Norm Barney and Bert Lovett were able to identify most of the names, dates and places with the help of the surviving notebooks, details on some of the old boxes, and Ralph Snowball’s habit of writing on some of the negatives.

In addition to the Snowball Glass Negatives (990 images), inscribed box lids (3 boxes) and notebooks (1 box) the collection also includes negatives from the private collections of Norm Barney and Bert Lovett (approx 7000 items).

John Scholey's house, Mayfield, NSW, 7 November 1900

John Scholey's house, Mayfield, NSW, 7 November 1900

We currently have employed a qualified conservator to document the condition of the glass negatives, clean and re-house them. A digitiser to scan the glass negatives at a minimum of 300-600 dpi and import the jpgs (or optimised image files) in to our online Flickr site, and a cataloguer to create library catalogue entries for them in the University Library’s Newcat catalogue. After this process the glass negatives will be retired into the safety and preservation of archive boxes for long term storage.

To view more of these amazing images of Newcastle and the Hunter Region please visit our flickr site (make sure to click the ‘all sizes’ tab:

Gionni Di Gravio
University Archivist

Media Stories

'Glimpse of an era long gone' Newcastle Herald 11 September 2010 pp 22-23


'Found: the lost photos' Herald Feature by Mike Scanlon 18 September 2010 p.10

'Pictures for posterity' by Jill Stowell Newcastle Herald 18 September 2010 p.18

Anglican Diocese of Newcastle Archives

Sample Page from 1837 Christ Church Cathedral Register

ABC Newcastle (Newcastle) – Day Shift -15/04/2008 – 02:10 PM
Presenter: John Clarke
Producer: Jeannette McMahon
Interviewee: Gionni Di Gravio, Archivist, Newcastle University

Newcastle University Archivist Gionni Di Gravio discusses the 1871 Census of the Parish of St John’s Parish Newcastle, the wider archives of the Anglican Diocese of Newcastle and the recent digitisation of the parish registers of Christ Church Cathedral.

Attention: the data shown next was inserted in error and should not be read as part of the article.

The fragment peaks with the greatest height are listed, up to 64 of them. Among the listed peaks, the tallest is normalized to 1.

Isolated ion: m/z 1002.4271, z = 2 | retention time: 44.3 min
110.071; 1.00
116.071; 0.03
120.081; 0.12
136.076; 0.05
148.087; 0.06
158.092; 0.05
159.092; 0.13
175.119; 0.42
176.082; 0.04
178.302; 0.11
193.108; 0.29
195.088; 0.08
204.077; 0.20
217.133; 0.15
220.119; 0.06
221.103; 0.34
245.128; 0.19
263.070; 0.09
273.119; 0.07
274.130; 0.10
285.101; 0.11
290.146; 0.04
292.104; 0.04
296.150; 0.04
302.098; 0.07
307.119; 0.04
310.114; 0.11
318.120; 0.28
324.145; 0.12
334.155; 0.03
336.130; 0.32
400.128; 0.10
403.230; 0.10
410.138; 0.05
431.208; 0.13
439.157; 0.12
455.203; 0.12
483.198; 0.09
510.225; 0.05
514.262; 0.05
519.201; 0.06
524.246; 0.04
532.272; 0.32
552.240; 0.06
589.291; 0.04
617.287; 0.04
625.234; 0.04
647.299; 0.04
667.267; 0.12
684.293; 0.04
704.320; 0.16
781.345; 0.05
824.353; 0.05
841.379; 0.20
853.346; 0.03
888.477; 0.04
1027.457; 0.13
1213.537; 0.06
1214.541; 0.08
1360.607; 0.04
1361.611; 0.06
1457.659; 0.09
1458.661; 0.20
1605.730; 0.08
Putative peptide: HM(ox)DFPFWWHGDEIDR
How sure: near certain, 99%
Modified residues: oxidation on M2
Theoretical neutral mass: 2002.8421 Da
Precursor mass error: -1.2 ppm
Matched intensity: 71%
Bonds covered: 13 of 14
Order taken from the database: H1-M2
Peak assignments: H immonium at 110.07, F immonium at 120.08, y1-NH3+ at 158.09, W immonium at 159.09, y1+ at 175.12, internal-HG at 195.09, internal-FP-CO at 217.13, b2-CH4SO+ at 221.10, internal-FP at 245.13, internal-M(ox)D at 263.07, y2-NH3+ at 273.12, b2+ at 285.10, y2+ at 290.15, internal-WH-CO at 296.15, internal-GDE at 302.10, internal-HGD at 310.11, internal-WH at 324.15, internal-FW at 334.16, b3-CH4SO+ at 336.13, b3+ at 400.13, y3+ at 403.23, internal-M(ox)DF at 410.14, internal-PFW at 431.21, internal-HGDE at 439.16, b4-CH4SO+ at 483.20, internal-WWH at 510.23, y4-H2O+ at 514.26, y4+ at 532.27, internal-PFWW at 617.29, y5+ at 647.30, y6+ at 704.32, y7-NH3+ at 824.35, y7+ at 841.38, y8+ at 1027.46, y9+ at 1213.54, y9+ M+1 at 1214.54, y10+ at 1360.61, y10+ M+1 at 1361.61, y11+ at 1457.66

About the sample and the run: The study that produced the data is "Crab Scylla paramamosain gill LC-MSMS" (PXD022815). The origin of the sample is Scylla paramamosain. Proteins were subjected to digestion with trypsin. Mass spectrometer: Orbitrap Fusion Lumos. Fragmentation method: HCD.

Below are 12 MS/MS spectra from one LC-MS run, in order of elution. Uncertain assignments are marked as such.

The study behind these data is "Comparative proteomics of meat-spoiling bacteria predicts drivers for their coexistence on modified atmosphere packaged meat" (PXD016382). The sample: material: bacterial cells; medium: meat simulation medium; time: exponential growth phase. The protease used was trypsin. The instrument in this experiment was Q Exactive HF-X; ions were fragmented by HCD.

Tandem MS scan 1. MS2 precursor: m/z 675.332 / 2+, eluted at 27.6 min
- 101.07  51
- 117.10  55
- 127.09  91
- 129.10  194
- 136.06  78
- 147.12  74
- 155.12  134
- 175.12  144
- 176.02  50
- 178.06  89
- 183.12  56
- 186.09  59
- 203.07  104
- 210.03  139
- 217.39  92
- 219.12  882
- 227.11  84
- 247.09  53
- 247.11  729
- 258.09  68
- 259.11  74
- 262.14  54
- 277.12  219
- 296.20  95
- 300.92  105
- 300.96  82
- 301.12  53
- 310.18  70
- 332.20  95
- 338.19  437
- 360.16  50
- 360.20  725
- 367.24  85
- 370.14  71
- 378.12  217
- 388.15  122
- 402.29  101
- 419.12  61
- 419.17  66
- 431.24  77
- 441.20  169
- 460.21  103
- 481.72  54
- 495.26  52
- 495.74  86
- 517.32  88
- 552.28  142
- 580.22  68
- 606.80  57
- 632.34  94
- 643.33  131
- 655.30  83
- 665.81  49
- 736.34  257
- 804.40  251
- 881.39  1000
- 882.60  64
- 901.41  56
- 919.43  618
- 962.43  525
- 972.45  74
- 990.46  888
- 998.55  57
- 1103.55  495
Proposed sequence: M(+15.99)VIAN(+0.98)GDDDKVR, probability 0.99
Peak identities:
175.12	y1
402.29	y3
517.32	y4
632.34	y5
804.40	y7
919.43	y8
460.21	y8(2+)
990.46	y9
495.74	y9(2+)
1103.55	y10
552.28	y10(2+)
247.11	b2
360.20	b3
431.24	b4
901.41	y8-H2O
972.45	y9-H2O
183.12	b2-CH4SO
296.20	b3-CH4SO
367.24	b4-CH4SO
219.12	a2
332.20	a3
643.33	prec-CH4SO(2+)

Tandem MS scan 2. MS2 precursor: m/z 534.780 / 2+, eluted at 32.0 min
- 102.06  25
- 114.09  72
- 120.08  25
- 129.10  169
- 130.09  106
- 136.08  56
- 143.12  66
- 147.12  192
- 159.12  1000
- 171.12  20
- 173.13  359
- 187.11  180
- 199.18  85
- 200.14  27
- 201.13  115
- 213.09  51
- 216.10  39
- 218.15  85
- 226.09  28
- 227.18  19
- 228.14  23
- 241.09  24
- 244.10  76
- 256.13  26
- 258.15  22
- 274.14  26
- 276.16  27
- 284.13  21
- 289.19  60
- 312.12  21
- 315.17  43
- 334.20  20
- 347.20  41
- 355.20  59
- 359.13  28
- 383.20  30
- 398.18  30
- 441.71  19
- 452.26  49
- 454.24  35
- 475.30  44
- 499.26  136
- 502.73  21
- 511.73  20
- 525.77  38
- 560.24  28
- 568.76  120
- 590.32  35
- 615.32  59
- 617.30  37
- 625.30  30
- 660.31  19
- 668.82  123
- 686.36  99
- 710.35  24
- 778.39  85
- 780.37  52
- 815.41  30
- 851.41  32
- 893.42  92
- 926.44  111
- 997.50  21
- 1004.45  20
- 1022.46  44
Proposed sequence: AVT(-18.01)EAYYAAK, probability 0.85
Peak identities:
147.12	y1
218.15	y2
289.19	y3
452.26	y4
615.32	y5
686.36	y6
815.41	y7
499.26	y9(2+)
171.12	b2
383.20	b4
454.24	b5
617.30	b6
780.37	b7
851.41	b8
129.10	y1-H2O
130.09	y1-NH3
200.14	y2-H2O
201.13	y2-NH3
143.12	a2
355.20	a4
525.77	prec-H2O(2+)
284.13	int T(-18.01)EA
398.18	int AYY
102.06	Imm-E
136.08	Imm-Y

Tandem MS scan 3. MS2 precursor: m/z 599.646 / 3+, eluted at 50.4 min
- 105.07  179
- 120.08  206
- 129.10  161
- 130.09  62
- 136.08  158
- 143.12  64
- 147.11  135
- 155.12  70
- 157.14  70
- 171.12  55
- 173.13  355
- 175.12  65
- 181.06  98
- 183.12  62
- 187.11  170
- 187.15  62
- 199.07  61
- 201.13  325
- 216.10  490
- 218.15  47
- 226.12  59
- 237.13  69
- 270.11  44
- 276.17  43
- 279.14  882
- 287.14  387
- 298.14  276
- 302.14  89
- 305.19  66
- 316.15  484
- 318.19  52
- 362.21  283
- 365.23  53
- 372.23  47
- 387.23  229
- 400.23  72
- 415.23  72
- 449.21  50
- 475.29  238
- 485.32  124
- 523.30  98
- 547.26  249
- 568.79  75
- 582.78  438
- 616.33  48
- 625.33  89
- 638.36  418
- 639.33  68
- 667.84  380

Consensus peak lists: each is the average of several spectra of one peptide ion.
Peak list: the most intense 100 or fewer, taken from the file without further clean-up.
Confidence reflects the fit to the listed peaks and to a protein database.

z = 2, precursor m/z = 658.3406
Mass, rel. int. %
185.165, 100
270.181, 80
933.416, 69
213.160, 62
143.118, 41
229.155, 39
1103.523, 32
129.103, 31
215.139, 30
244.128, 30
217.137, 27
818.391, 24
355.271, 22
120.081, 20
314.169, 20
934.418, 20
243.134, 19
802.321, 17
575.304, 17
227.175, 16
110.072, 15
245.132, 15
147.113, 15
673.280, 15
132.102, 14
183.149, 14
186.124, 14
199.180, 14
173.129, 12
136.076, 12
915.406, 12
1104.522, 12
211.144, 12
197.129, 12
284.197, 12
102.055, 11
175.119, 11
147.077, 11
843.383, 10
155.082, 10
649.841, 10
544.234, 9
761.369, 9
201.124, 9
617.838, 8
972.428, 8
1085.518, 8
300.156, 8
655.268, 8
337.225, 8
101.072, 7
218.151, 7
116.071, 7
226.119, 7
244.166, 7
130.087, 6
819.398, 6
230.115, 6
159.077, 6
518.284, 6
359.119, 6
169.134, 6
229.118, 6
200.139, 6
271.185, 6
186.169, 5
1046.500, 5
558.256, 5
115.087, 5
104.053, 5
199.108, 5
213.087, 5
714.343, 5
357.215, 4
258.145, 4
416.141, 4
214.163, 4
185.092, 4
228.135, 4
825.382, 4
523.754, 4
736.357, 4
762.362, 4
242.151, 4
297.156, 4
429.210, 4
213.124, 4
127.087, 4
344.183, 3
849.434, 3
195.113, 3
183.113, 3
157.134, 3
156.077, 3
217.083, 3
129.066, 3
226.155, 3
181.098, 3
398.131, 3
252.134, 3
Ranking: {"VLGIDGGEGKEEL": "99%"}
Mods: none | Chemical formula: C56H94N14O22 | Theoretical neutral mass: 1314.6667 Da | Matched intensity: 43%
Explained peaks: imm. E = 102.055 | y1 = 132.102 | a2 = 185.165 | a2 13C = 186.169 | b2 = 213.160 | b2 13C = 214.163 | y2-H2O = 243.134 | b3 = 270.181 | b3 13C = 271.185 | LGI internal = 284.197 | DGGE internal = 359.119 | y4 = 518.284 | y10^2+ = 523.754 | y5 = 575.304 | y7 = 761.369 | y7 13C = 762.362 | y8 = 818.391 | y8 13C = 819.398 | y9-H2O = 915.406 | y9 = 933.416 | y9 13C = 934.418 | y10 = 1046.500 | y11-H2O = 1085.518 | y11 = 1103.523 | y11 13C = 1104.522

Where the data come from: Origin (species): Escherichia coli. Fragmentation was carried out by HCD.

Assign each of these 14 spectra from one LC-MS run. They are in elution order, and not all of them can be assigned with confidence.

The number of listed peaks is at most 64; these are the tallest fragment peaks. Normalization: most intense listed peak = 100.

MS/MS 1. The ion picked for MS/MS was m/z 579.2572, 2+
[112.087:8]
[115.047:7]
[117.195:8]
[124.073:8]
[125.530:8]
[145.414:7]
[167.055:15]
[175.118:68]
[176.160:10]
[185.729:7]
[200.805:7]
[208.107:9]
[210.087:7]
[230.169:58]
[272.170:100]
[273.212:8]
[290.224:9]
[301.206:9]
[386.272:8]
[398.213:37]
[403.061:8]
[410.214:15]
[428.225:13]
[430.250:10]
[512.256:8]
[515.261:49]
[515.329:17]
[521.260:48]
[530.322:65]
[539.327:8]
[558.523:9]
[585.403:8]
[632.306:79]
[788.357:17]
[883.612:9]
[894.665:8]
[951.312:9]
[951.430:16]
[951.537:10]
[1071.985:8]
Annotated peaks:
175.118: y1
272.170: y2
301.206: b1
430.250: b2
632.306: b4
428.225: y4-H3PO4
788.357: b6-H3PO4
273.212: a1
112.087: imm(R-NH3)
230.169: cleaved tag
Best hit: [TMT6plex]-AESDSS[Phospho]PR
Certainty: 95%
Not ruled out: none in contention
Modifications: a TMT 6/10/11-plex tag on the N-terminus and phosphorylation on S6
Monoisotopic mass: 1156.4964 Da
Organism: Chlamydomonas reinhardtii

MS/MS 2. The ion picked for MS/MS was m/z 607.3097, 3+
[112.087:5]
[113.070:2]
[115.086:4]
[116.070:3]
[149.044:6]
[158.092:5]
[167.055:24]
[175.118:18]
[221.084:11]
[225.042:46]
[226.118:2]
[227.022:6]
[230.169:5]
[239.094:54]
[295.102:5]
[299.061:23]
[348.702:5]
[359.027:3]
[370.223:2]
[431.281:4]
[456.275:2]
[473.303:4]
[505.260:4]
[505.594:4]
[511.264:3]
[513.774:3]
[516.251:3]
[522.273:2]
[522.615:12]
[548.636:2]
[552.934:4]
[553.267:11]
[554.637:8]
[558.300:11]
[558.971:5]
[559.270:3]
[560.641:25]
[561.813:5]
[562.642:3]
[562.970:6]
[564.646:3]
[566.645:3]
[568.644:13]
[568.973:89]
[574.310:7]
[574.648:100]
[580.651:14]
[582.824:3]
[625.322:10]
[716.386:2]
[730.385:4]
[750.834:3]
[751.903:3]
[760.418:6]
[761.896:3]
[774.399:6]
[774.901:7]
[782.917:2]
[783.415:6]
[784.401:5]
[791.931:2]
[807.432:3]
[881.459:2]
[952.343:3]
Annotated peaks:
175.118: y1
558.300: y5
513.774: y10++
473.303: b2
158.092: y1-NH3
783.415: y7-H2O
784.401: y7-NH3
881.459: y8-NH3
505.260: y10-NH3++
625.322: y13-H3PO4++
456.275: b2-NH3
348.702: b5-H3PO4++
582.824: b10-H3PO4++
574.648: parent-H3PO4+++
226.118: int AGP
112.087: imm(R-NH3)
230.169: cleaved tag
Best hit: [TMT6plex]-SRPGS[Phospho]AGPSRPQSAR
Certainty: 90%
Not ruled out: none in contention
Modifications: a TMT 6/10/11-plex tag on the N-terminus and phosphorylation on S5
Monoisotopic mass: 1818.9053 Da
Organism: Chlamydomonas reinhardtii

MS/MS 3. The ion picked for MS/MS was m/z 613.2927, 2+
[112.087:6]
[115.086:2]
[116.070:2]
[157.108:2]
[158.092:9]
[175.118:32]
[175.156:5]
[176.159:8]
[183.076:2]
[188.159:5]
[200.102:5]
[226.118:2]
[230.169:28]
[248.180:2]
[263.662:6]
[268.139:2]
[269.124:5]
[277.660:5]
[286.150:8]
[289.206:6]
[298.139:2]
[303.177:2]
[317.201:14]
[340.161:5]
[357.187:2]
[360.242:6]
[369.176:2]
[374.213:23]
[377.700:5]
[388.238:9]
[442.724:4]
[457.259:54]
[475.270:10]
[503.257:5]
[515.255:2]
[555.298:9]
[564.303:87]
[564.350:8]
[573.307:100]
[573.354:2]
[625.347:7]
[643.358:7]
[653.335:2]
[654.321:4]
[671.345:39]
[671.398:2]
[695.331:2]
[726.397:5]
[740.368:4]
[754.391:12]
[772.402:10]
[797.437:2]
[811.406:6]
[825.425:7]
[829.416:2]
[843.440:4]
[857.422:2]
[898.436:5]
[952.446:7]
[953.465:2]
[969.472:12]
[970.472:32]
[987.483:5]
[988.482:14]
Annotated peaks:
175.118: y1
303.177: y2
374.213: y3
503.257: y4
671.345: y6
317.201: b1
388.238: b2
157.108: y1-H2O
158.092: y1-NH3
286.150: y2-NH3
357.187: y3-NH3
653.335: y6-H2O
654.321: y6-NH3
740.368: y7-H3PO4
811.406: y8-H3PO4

Web link: The Archives of the Anglican Diocese of Newcastle

Broadcast Notes:

The vast Archive of the Anglican Diocese of Newcastle and Christ Church Cathedral includes the records of St. John’s College, Morpeth, runs to over 120 shelf metres and dates from the year 1826. We have 4 volumes of finding aids relating to the Collection, including the Morpeth Collection of rare works previously housed in St John’s College Morpeth.

The Diocese of Newcastle was founded by Royal Letters Patent in 1847. The boundaries up until 1860 covered a territory encompassing the whole of northern New South Wales and Queensland to Cape York.

On the 29th June 1847, the Reverend William Tyrrell was consecrated in Westminster Abbey as the first Bishop. He arrived in Newcastle on the 30th January 1848 and on the following day (his birthday) was installed in the Christ Church Cathedral.

Christ Church Cathedral Registers Digitisation Project

We have We have recently found some project funds to invest in a digitisation project of original archives.

We selected the early Christ Church Cathedral Parish Registers to begin with, given the immense interest generated by the recent genealogical TV shows in the UK and Australia featuring celebrities accessing original parish registers and documents.

Over the last week we have had a Project Officer photographing the original registers dating from 1826.

Once the registers have been digitised we hope to begin placing them online through our flickr image repository website.

Treasures: Bishop Tyrrell’s Personal Diary and Accounts Book

The Archives of the Anglican Diocese also includes the first Bishop of Newcastle Bishop Tyrrell’s personal diaries and papers and is of such significance that the National Preservation Office at the National Library of Australia provided a generous grant for conservation treatment. Records restored under this program included the diary of pioneer Bishop William Tyrrell and an early watercolour of his church at Morpeth. Morpeth at the time was the seat of Tyrrell’s Diocese, and the jumping off point for settlers going into the interior.

Bishop Tyrrell’s leather-bound ‘Private Diary 1831’ at B6558 contains his personal, parish and Diocesan accounts spanning his life from 1829 – 1879. There are personal accounts including receipts and detailed lists of expenditure from his student days at St. John’s College, Cambridge, as well as lists of birthdays, servants wages and even the contents of the ‘outer’ and ‘inner’ wine cellars.

Bishop Tyrrell\'s Private Diary page

Two further diaries accessioned at B6556 and B6557 respectively are leather-bound diaries covering the period from September 1850 – September 1868. They consist of meditations and devotional reflections upon the Gospels and Epistles of the day. The references are given at the head of each page. The diary entries are divided into ‘Agenda’ i.e. a list of things to do, and ‘Acta’, i.e. an account of what was actually achieved. His sample timetables provide at least 2 hours for private devotions, 4 hours for study of religious works and 6 hours or more for Diocesan work.